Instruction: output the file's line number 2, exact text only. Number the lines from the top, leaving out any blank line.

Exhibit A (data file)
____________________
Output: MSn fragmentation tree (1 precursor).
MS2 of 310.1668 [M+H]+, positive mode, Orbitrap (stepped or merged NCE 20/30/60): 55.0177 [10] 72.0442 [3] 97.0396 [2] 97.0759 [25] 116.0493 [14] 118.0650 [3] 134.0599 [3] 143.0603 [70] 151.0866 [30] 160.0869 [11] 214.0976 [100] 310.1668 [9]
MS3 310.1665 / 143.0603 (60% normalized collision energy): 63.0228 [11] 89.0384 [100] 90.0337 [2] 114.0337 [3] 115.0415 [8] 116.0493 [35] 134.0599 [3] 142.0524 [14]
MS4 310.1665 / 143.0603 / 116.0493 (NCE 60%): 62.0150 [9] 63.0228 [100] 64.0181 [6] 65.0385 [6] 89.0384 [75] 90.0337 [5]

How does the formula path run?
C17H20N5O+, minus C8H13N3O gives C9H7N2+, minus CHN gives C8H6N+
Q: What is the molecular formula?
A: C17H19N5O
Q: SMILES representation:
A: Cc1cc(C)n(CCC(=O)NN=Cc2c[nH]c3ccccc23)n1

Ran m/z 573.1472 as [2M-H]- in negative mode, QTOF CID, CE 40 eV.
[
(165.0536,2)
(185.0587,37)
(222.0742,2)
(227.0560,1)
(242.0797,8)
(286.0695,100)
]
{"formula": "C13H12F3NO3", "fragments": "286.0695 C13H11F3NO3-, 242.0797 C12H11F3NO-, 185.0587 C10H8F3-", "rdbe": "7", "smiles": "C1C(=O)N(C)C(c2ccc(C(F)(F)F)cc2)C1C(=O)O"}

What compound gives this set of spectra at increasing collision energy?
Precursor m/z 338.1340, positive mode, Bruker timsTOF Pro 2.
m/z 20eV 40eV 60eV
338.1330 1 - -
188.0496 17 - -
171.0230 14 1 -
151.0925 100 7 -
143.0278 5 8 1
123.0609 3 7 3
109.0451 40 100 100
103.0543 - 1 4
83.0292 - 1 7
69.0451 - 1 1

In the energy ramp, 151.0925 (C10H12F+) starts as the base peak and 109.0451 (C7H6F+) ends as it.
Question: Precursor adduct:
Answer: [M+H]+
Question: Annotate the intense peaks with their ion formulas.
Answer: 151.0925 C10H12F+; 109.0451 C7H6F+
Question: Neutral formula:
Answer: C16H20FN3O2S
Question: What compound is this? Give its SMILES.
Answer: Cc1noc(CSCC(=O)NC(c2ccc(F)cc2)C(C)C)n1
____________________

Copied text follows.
MS2 of 310.1668 [M+H]+, positive mode, Orbitrap (stepped or merged NCE 20/30/60): 55.0177 [10] 72.0442 [3] 97.0396 [2] 97.0759 [25] 116.0493 [14] 118.0650 [3] 134.0599 [3] 143.0603 [70] 151.0866 [30] 160.0869 [11] 214.0976 [100] 310.1668 [9]